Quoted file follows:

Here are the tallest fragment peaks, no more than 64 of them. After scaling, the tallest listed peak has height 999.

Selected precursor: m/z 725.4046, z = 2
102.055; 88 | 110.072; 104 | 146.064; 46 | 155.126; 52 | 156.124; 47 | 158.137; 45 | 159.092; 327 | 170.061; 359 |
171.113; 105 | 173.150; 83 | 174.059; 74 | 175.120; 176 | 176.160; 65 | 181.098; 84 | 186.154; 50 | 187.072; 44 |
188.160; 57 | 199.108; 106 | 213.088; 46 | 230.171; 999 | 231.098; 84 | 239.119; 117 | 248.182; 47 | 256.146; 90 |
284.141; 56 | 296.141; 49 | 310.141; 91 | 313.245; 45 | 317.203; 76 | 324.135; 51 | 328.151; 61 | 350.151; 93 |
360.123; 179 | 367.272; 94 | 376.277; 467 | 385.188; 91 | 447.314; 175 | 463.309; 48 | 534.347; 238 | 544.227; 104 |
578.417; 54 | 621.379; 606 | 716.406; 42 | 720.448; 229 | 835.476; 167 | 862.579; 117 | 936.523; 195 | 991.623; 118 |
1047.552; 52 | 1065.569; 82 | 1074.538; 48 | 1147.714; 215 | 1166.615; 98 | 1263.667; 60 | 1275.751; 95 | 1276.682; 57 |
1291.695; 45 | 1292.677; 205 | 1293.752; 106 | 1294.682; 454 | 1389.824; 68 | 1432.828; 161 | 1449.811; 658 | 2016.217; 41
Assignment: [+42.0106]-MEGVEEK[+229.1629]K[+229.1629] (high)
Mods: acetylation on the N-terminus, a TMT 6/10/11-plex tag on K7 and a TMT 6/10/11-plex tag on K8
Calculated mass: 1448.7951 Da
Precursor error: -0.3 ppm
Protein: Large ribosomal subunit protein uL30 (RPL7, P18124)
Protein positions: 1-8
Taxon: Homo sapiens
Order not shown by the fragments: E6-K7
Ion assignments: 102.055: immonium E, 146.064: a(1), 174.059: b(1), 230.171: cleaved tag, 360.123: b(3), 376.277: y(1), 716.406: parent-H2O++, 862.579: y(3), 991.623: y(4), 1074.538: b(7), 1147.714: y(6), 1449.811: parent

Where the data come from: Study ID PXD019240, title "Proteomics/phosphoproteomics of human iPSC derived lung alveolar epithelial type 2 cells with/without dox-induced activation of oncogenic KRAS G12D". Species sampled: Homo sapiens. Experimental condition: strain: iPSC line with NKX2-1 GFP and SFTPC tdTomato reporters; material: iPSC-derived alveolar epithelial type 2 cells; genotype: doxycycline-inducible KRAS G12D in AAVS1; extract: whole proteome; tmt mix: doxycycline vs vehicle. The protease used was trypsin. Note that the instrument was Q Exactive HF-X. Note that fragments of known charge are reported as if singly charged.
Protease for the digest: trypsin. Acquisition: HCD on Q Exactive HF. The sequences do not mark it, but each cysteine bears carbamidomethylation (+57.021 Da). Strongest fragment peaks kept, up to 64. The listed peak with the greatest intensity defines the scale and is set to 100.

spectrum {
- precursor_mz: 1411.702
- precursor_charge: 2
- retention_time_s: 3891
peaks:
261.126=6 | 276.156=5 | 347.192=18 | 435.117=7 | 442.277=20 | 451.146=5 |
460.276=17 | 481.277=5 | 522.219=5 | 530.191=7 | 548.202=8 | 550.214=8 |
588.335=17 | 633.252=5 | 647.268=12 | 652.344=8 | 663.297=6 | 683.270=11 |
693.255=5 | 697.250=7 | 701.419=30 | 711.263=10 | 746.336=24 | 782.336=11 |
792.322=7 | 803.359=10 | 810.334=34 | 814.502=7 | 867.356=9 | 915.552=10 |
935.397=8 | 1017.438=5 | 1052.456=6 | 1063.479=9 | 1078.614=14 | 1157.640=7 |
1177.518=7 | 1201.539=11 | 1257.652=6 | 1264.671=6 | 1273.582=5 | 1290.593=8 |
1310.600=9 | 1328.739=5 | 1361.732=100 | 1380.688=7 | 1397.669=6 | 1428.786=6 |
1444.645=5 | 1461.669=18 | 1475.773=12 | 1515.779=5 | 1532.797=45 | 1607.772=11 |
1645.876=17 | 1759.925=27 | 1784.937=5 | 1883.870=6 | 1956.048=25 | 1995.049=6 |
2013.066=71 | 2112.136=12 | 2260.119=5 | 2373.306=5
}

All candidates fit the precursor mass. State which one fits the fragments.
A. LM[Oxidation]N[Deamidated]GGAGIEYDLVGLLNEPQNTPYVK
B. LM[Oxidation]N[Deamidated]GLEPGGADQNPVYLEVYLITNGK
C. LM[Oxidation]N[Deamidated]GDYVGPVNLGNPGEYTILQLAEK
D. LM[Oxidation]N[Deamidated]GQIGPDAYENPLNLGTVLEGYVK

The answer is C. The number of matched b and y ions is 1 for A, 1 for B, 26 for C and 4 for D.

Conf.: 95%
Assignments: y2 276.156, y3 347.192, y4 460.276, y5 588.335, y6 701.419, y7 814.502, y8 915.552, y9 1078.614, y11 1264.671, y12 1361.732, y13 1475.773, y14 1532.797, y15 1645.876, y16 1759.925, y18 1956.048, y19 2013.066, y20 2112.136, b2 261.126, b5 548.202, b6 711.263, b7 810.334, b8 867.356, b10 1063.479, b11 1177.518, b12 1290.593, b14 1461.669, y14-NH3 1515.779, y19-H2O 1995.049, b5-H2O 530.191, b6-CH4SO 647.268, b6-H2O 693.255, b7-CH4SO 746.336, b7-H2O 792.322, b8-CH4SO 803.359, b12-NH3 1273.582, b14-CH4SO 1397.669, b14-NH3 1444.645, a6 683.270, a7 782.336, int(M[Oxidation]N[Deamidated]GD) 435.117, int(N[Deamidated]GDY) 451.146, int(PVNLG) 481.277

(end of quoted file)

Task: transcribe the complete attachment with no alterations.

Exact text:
Here are the tallest fragment peaks, no more than 64 of them. After scaling, the tallest listed peak has height 999.

Selected precursor: m/z 725.4046, z = 2
102.055; 88 | 110.072; 104 | 146.064; 46 | 155.126; 52 | 156.124; 47 | 158.137; 45 | 159.092; 327 | 170.061; 359 |
171.113; 105 | 173.150; 83 | 174.059; 74 | 175.120; 176 | 176.160; 65 | 181.098; 84 | 186.154; 50 | 187.072; 44 |
188.160; 57 | 199.108; 106 | 213.088; 46 | 230.171; 999 | 231.098; 84 | 239.119; 117 | 248.182; 47 | 256.146; 90 |
284.141; 56 | 296.141; 49 | 310.141; 91 | 313.245; 45 | 317.203; 76 | 324.135; 51 | 328.151; 61 | 350.151; 93 |
360.123; 179 | 367.272; 94 | 376.277; 467 | 385.188; 91 | 447.314; 175 | 463.309; 48 | 534.347; 238 | 544.227; 104 |
578.417; 54 | 621.379; 606 | 716.406; 42 | 720.448; 229 | 835.476; 167 | 862.579; 117 | 936.523; 195 | 991.623; 118 |
1047.552; 52 | 1065.569; 82 | 1074.538; 48 | 1147.714; 215 | 1166.615; 98 | 1263.667; 60 | 1275.751; 95 | 1276.682; 57 |
1291.695; 45 | 1292.677; 205 | 1293.752; 106 | 1294.682; 454 | 1389.824; 68 | 1432.828; 161 | 1449.811; 658 | 2016.217; 41
Assignment: [+42.0106]-MEGVEEK[+229.1629]K[+229.1629] (high)
Mods: acetylation on the N-terminus, a TMT 6/10/11-plex tag on K7 and a TMT 6/10/11-plex tag on K8
Calculated mass: 1448.7951 Da
Precursor error: -0.3 ppm
Protein: Large ribosomal subunit protein uL30 (RPL7, P18124)
Protein positions: 1-8
Taxon: Homo sapiens
Order not shown by the fragments: E6-K7
Ion assignments: 102.055: immonium E, 146.064: a(1), 174.059: b(1), 230.171: cleaved tag, 360.123: b(3), 376.277: y(1), 716.406: parent-H2O++, 862.579: y(3), 991.623: y(4), 1074.538: b(7), 1147.714: y(6), 1449.811: parent

Where the data come from: Study ID PXD019240, title "Proteomics/phosphoproteomics of human iPSC derived lung alveolar epithelial type 2 cells with/without dox-induced activation of oncogenic KRAS G12D". Species sampled: Homo sapiens. Experimental condition: strain: iPSC line with NKX2-1 GFP and SFTPC tdTomato reporters; material: iPSC-derived alveolar epithelial type 2 cells; genotype: doxycycline-inducible KRAS G12D in AAVS1; extract: whole proteome; tmt mix: doxycycline vs vehicle. The protease used was trypsin. Note that the instrument was Q Exactive HF-X. Note that fragments of known charge are reported as if singly charged.
Protease for the digest: trypsin. Acquisition: HCD on Q Exactive HF. The sequences do not mark it, but each cysteine bears carbamidomethylation (+57.021 Da). Strongest fragment peaks kept, up to 64. The listed peak with the greatest intensity defines the scale and is set to 100.

spectrum {
- precursor_mz: 1411.702
- precursor_charge: 2
- retention_time_s: 3891
peaks:
261.126=6 | 276.156=5 | 347.192=18 | 435.117=7 | 442.277=20 | 451.146=5 |
460.276=17 | 481.277=5 | 522.219=5 | 530.191=7 | 548.202=8 | 550.214=8 |
588.335=17 | 633.252=5 | 647.268=12 | 652.344=8 | 663.297=6 | 683.270=11 |
693.255=5 | 697.250=7 | 701.419=30 | 711.263=10 | 746.336=24 | 782.336=11 |
792.322=7 | 803.359=10 | 810.334=34 | 814.502=7 | 867.356=9 | 915.552=10 |
935.397=8 | 1017.438=5 | 1052.456=6 | 1063.479=9 | 1078.614=14 | 1157.640=7 |
1177.518=7 | 1201.539=11 | 1257.652=6 | 1264.671=6 | 1273.582=5 | 1290.593=8 |
1310.600=9 | 1328.739=5 | 1361.732=100 | 1380.688=7 | 1397.669=6 | 1428.786=6 |
1444.645=5 | 1461.669=18 | 1475.773=12 | 1515.779=5 | 1532.797=45 | 1607.772=11 |
1645.876=17 | 1759.925=27 | 1784.937=5 | 1883.870=6 | 1956.048=25 | 1995.049=6 |
2013.066=71 | 2112.136=12 | 2260.119=5 | 2373.306=5
}

All candidates fit the precursor mass. State which one fits the fragments.
A. LM[Oxidation]N[Deamidated]GGAGIEYDLVGLLNEPQNTPYVK
B. LM[Oxidation]N[Deamidated]GLEPGGADQNPVYLEVYLITNGK
C. LM[Oxidation]N[Deamidated]GDYVGPVNLGNPGEYTILQLAEK
D. LM[Oxidation]N[Deamidated]GQIGPDAYENPLNLGTVLEGYVK

The answer is C. The number of matched b and y ions is 1 for A, 1 for B, 26 for C and 4 for D.

Conf.: 95%
Assignments: y2 276.156, y3 347.192, y4 460.276, y5 588.335, y6 701.419, y7 814.502, y8 915.552, y9 1078.614, y11 1264.671, y12 1361.732, y13 1475.773, y14 1532.797, y15 1645.876, y16 1759.925, y18 1956.048, y19 2013.066, y20 2112.136, b2 261.126, b5 548.202, b6 711.263, b7 810.334, b8 867.356, b10 1063.479, b11 1177.518, b12 1290.593, b14 1461.669, y14-NH3 1515.779, y19-H2O 1995.049, b5-H2O 530.191, b6-CH4SO 647.268, b6-H2O 693.255, b7-CH4SO 746.336, b7-H2O 792.322, b8-CH4SO 803.359, b12-NH3 1273.582, b14-CH4SO 1397.669, b14-NH3 1444.645, a6 683.270, a7 782.336, int(M[Oxidation]N[Deamidated]GD) 435.117, int(N[Deamidated]GDY) 451.146, int(PVNLG) 481.277